Child Cases' Modes of Presentation

Fifty-nine of the 161 children (37%) with non-M bovisTB had an adult source case found by local health departments (Table 2). Children found in a contact investigation, born in the United States, were <1 year of age, or who were black were more likely to have a source case found than were children who did not have one of these characteristics (Table 3).

Table 2.

Principal Reasons for Assessment of Children With TB and the Number of Children With Adult Source Cases Found in Each Group: California

Table 3.

Factors Associated With Finding a Source Case for Children With TB in California*

Nearly one third of the 165 children (32%) with TB came to medical attention because of signs or symptoms of illness (Table 2); 116 children (70%) had signs and symptoms recorded. Thirty percent of children were evaluated during public health investigations (26% in a contact investigation and 4% in a source case investigation). Twenty-two percent were found as part of routine screening (14 through the Child Health and Disability Program, 8 through preschool or school entry, and 14 for unknown reasons).

Missed Opportunities in Preventing TB Transmission From Source Cases

Health departments identified 43 source cases for 59 of the child cases; most source cases (91%) were either smear- or culture-positive (Table 4). The adult source cases were family members, lived in the same household as the child, or cared for the child; they were 15 mothers, 14 aunts or uncles, 13 grandparents, 9 fathers, 6 family friends, and 2 child-care providers (1 in-home and 1 institutional). Thirty-six of the adult TB patients (84%) lived in the same house. At least 19 source cases (44%) had social or occupational risk factors for TB including alcohol abuse (12), unemployment (12), crack cocaine use (4), migrant work (5), homelessness in the 12 months before their TB diagnosis (3), and health care work (1).

Table 4.

Demographic and Clinical Characteristics of the 43 TB Source Cases

Several opportunities were missed that may have decreased the likelihood of transmission of M tuberculosis for all 43 source (Table 5). Ten source cases (23%) were reported to the health department >7 days after sputum for acid fast bacilli was obtained. For 9 source cases (21%) the contact investigation was delayed 14 days or more after the source was reported. In addition, at least 6 source cases had a previously positive TST and were candidates for treatment of latent TB but were not started on INH; thus, disease in these source cases was preventable.

Table 5.

Missed Opportunities to Prevent Transmission From 43 Source Cases

Failure to document bacteriologic culture conversion in 42% of the culture-positive source cases may also have lengthened the infectious period and increased the likelihood of transmission. In addition, 11 of 15 source cases nonadherent to treatment did not receive directly observed therapy.

Missed Opportunities in Contact Investigations

Because contact investigations are an important means to halt TB transmission, we focused on the 43 child cases found in contact investigations to see what opportunities may have been missed. These children's TB exposure was not detected in time to prevent infection and disease. Most children (91%) found to have TB in the course of contact investigations already had disease when first assessed.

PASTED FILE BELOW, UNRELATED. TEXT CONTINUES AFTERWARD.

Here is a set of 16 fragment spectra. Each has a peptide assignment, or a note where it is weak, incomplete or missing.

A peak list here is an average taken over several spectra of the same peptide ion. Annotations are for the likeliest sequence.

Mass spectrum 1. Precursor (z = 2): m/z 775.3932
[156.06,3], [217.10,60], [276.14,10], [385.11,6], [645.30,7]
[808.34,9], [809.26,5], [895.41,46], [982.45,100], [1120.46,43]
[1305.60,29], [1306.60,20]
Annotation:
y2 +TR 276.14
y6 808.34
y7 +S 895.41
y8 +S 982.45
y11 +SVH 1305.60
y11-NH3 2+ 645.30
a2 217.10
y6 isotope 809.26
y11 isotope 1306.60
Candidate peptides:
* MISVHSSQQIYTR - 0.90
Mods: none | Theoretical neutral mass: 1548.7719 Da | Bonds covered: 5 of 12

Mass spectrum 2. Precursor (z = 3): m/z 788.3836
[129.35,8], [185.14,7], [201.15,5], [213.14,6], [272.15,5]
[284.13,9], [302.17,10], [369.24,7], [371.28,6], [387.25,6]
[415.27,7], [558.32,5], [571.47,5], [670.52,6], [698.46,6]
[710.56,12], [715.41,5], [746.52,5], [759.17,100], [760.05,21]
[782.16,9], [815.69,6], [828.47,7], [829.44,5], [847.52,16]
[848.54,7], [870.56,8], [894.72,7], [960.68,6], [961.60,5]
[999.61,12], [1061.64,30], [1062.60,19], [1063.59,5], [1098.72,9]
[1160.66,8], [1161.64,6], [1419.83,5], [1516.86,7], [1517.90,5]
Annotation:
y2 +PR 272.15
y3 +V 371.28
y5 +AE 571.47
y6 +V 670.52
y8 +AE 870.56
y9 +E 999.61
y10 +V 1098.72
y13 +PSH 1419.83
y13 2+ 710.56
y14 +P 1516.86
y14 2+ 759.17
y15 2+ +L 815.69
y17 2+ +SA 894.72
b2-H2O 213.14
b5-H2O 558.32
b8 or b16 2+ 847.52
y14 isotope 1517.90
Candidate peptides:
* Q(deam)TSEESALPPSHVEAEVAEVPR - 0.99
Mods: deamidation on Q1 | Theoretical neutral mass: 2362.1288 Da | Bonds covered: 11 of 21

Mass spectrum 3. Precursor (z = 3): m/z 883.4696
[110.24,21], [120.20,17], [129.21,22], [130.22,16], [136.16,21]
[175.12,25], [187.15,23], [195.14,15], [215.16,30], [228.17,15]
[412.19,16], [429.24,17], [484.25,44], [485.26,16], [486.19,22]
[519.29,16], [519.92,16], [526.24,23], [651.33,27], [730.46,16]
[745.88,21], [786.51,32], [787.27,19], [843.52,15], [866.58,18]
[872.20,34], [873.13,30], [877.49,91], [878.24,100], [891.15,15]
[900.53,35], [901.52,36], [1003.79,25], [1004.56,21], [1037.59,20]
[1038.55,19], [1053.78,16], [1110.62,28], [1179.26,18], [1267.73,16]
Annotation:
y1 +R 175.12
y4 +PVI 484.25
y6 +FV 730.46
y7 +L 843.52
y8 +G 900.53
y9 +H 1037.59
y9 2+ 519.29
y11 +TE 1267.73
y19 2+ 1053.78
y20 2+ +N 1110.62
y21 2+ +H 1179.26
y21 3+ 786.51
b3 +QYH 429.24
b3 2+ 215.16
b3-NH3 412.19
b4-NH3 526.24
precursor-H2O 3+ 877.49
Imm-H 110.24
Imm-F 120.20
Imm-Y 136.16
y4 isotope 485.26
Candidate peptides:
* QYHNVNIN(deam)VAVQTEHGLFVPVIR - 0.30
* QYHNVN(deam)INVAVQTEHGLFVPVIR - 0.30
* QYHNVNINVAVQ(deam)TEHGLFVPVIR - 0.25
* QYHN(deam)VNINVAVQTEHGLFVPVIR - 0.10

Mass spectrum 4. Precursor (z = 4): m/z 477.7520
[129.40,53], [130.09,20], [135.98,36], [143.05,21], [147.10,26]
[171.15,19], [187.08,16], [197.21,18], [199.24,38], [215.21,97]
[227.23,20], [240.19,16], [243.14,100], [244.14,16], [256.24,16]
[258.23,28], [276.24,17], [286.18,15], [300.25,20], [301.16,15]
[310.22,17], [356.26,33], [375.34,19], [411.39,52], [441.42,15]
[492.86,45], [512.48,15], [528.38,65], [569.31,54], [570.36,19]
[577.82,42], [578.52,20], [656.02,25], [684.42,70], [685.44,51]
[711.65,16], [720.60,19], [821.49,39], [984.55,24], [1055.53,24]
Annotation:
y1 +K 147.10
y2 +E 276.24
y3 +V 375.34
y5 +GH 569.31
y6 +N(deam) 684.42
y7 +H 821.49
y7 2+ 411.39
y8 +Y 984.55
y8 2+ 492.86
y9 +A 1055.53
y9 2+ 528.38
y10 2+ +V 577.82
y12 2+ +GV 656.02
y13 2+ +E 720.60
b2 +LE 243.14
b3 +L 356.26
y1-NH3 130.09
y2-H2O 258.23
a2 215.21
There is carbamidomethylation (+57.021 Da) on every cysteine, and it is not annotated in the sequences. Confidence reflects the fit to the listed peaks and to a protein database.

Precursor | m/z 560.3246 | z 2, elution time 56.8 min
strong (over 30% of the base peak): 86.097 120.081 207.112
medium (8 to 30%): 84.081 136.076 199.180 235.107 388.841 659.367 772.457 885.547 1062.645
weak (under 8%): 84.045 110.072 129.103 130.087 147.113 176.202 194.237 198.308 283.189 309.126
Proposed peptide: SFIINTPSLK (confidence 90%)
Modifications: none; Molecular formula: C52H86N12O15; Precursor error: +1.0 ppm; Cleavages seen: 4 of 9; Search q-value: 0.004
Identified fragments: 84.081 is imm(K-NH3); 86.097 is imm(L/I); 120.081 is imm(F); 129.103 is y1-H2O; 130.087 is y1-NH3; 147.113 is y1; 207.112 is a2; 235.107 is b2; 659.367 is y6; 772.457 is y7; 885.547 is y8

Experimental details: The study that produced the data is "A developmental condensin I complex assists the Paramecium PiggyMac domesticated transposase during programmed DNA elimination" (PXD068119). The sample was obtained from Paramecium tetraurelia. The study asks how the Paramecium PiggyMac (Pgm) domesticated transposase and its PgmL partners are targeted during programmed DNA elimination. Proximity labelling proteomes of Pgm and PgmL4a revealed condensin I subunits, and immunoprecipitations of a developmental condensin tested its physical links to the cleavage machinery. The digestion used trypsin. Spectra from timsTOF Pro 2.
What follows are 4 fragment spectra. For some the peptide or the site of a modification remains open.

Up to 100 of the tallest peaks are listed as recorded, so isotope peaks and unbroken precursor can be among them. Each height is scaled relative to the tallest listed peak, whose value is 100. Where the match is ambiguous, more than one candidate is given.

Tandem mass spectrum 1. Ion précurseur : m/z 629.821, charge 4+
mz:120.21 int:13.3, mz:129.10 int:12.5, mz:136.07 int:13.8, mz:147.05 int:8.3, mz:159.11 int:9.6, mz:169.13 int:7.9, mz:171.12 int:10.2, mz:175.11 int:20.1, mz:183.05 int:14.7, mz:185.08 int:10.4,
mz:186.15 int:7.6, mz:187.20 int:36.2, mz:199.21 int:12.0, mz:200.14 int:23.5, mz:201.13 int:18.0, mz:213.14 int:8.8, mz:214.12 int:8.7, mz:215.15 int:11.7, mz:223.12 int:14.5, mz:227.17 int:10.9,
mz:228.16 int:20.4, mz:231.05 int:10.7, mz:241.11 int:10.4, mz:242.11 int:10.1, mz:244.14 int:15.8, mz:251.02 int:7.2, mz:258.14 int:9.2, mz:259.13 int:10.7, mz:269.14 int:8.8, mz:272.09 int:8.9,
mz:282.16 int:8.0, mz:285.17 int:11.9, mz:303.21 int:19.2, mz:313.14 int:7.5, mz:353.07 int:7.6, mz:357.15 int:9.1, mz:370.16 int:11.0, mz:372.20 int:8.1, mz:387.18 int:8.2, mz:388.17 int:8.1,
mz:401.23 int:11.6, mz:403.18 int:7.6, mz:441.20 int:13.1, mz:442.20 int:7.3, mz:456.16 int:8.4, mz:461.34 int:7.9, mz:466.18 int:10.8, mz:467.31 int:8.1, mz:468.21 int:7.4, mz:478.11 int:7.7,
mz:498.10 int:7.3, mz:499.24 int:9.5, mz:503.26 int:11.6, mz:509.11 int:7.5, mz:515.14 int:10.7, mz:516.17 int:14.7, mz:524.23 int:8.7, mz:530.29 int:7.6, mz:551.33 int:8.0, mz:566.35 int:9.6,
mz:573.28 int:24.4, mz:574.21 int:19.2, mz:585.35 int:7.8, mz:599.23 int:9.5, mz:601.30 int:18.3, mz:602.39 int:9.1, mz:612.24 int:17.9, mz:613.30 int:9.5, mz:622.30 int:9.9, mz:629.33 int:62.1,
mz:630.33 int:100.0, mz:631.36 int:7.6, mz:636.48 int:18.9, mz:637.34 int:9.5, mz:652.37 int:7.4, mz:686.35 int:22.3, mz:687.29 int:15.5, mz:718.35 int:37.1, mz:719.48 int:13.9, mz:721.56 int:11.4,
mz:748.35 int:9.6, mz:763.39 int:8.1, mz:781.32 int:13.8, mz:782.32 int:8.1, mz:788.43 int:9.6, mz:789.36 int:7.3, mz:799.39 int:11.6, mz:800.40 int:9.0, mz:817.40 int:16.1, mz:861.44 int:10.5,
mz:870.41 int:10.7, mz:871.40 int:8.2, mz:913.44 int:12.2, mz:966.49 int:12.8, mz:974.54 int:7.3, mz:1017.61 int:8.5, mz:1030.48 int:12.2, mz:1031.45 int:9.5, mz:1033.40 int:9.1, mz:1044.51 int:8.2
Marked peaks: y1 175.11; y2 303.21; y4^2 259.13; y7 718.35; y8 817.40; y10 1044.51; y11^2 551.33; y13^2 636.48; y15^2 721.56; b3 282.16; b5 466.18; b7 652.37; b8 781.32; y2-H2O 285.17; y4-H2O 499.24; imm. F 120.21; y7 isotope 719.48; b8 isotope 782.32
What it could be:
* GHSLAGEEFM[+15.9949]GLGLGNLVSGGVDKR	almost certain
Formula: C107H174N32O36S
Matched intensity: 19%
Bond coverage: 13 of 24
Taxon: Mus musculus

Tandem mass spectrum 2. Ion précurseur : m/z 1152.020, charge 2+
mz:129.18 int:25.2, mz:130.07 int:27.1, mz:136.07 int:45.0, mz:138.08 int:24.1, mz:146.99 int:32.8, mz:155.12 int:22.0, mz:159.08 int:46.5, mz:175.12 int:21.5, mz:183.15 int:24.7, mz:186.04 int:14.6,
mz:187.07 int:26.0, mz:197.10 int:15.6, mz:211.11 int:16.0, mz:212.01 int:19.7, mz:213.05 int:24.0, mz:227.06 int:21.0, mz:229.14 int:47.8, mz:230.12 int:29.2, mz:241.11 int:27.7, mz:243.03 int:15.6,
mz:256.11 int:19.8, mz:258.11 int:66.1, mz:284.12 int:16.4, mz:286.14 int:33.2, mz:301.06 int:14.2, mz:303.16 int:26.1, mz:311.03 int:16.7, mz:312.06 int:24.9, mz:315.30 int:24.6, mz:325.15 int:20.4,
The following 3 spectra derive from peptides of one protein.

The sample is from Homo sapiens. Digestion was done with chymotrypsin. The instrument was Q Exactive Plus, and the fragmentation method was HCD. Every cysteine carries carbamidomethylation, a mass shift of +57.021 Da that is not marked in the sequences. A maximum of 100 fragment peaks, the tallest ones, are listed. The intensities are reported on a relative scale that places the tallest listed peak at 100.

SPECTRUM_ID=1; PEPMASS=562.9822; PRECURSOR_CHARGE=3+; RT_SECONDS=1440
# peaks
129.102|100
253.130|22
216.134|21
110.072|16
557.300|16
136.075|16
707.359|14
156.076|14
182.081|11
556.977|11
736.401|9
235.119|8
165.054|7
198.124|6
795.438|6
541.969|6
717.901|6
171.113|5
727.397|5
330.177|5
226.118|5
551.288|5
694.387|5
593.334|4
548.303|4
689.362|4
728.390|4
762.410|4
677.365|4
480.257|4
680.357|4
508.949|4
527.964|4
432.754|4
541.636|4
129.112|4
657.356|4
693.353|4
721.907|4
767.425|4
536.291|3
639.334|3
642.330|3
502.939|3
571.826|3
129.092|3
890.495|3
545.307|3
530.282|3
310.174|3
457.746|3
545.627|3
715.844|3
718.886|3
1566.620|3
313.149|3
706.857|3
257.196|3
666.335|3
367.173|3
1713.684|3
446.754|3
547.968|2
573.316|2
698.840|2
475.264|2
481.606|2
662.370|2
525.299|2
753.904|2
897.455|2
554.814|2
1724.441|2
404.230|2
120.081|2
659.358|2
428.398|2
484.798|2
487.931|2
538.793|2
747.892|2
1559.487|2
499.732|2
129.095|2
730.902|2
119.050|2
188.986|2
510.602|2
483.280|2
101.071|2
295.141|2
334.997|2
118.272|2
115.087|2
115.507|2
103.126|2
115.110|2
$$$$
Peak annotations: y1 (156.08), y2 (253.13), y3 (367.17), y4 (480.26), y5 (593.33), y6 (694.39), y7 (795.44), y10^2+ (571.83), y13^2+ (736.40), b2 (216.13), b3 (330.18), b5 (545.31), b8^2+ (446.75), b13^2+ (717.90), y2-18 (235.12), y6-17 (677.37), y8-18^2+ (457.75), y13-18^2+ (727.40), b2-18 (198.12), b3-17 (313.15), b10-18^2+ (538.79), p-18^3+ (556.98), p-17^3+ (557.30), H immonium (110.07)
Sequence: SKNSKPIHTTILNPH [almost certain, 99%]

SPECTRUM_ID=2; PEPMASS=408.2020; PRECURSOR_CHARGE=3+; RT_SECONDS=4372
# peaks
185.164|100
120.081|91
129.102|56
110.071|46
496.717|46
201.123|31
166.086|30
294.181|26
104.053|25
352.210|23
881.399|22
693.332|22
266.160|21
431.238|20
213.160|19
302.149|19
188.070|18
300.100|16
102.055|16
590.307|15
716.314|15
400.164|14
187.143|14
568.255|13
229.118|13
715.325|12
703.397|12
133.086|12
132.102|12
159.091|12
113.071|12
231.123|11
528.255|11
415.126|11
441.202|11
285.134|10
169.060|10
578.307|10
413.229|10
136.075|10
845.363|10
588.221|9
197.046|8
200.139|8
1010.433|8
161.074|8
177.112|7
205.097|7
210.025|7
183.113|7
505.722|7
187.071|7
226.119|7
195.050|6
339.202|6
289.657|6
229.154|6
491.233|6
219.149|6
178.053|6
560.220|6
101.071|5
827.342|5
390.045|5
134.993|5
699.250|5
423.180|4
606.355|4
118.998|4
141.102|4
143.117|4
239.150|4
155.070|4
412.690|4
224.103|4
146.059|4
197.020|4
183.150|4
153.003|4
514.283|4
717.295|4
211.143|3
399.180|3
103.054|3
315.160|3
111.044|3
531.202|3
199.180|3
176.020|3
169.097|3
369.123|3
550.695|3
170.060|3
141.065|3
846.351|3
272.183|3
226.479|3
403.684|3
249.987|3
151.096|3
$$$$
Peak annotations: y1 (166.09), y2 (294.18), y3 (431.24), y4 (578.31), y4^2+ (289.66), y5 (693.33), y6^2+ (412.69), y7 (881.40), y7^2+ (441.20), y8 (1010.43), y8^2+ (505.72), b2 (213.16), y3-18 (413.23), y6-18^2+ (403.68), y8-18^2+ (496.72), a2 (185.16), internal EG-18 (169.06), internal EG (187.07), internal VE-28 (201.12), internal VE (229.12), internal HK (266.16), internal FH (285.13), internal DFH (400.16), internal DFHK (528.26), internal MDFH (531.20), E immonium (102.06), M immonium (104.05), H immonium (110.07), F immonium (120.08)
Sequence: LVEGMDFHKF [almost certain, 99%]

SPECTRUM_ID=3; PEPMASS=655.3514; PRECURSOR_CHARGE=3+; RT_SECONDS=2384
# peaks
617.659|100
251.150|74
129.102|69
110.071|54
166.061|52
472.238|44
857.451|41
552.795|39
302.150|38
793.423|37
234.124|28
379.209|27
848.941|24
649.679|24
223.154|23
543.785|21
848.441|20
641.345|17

Once source cases were reported, delays in contact investigations may have contributed to the failure to halt disease progression in child contacts. Contact investigations were delayed >14 days for 10 child cases. Tuberculin skin testing for 9 children (21%) was delayed >14 days (median: 33 days) from when they were named to the health department. Seven of the 43 children were incompletely evaluated initially. The missed opportunities were 1 child who had no evaluation performed; 3 children who were TST-negative, did not have a chest radiograph, and were not started on treatment for latent TB infection; and 3 children who were TST-positive, did not have a chest radiograph, and did not start therapy. If we consider each child with at least one of the above missed opportunities as being a potentially preventable case, then improvements in contact investigations may have prevented TB in at least 17 of these 43 children (40%). In addition, 5 children were not named as contacts in 4 contact investigations; 3 of whom lived in the same household as the source cases who were relatives. Eleven of the 115 children (10%) who were evaluated other than in a contact or source case investigation had no record of any investigation.


This review of young children with TB is an important gauge of public health practices. Childhood TB is a consequential indicator of public health program performance and all child cases can be considered to represent a missed opportunity. We found several missed opportunities to prevent TB in this study of 165 children <5 years of age with TB. The most important missed opportunities were the failure to detect source cases, delayed reporting of source cases, failure to identify child contacts, delayed or incomplete evaluation of children exposed to TB, and inadequate treatment of latent TB infection. The fact that most children had disease at their initial medical evaluation suggests that interventions to prevent TB need strengthening.

The failure to find all source cases, nearly two thirds of the children did not have the source of their TB found, was an important missed opportunity for preventing TB. In young children, because of the small number of potential sources of TB and the limited time infection could have taken place, a source case should be identified relatively frequently. Because most of the children in our study were born in the United States and because TB in young children is often transmitted from a family or household member,15 the proportion of children who had a source case found was lower than anticipated. Studies of TB cases in children <15 years of age, the majority of whom were black, found source cases for 68% to 80% of the children.16–18 In our study, black children had a comparable rate of source–case identification (69%). Among children born in the United States, those who had parents born in the United States were more likely than those who had parents born outside the United States to have a source case identified (59% vs 39%). The factors that make the source cases for Hispanic and Asian children (all of whom had parents born outside the United States) difficult to find need to be determined, including travel to or visitors from countries that have a high prevalence of TB, to reduce TB in children in immigrant communities.19